BASF Sustainability Report: Beats 2020 Energy Efficiency, GHG Goals
Chemicals giant BASF showed a 2.1 percent increase in energy efficiency from 2010 to 2011, according to the company’s 2011 sustainability report.
This means that BASF met its goal of a 25 percent increase in its energy efficiency – defined as the amount of sales products in relation to its primary energy demand – by 2020 against a 2002 baseline, nine years ahead of schedule. BASF says that the use of power plants with power-heat technologies and other individual projects helped the company meet the goal. The company is now targeting a 35 percent increase in energy efficiency by 2020, against a 2002 baseline.
BASF reduced its use of drinking water by 20.9 percent from 2010 to 2011. This reduction puts it well on the way to reducing its drinking water consumption by half by 2020 against a 2010 baseline. At its Antwerp, Belgium, site the company has started using river water instead of drinking water for cooling processes.
The company also reduced the emissions of organic substances to water from 26.1 thousand metric tons in 2010 to 24.3 thousand metric tons in 2011, a reduction of 6.9 percent. BASF also reduced emissions of heavy metals in water by 5.6 percent year-on-year. The company plans to review all of its water protection processes at all its production sites by 2015.
Greenhouse gas emissions for the company showed a moderate absolute increase of 0.4 percent from 2010 to 2011. However, in 2010 BASF reached its 2020 goal of reducing the greenhouse gas emissions per metric ton of sales product by around 35 percent compared to 2002. The company has this year set a new goal to lower such emissions per ton of sales product by 40 percent by 2020 compared to 2002.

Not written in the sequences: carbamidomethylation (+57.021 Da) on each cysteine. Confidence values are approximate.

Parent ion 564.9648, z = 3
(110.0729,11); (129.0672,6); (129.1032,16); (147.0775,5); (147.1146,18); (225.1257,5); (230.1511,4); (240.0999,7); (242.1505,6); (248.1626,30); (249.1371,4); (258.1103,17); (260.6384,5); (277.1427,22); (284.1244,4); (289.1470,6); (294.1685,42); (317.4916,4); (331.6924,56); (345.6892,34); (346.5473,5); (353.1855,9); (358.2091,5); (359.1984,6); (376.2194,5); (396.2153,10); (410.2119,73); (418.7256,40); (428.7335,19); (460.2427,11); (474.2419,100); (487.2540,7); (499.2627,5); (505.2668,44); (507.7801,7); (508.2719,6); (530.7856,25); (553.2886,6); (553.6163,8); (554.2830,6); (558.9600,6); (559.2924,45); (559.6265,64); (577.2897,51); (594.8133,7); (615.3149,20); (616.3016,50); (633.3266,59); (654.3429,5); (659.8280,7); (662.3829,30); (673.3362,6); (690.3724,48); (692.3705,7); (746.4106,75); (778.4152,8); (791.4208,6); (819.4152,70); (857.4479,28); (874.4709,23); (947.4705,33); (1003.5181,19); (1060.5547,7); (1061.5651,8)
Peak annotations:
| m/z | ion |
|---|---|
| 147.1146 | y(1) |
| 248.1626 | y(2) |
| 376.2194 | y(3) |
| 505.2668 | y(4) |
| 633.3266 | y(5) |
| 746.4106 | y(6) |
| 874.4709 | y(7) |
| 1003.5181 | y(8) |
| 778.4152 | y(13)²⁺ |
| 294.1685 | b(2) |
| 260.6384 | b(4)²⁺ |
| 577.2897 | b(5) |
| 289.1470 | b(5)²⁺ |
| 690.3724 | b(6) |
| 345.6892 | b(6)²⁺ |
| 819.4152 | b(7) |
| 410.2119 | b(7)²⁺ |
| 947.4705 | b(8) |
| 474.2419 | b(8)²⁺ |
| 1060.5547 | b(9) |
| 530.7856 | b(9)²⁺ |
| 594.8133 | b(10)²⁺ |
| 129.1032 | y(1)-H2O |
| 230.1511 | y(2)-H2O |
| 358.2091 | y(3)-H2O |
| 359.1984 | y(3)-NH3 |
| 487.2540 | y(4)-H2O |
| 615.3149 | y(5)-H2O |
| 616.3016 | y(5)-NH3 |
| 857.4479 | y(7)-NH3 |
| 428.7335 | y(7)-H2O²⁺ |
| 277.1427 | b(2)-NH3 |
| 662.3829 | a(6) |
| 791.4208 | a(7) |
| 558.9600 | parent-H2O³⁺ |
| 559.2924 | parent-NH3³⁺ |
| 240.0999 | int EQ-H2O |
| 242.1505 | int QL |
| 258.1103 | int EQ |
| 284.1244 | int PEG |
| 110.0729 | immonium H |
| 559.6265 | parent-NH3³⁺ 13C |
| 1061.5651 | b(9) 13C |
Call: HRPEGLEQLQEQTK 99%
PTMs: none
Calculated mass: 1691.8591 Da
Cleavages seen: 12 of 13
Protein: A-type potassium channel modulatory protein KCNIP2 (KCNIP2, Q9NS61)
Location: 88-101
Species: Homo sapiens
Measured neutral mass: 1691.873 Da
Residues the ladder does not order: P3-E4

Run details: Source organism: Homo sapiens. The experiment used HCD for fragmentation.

The company’s non-greenhouse gas emissions totals follow a similar story to that of its GHG emissions. BASF’s emissions of air pollutants dropped a modest 0.3 percent year-on-year but since 2002 the company has reduced its emissions by 61 percent (excluding oil and gas production).
Within the oil and gas business, the BASF Group company Wintershall aims to discontinue the continuous flaring of associated gas within its routine operations by the end of 2012 at all of its production facilities.
A new goal for Wintershall is to improve the energy efficiency of natural gas transportation: By 2020, it aims to reduce carbon emissions related to the amount and distance of transported natural gas by 10 percent compared with 2010. This will be accomplished through, for example, a more energy-efficient gas pipeline layout and the more intensive reuse of waste heat in the WINGAS Group’s transportation network.
In November, BASF topped carbon rankings of the world’s largest 1,270 companies, as the only one to disclose complete scope 3 emissions data, according to the Environmental Tracker from the Environmental Investment Organisation.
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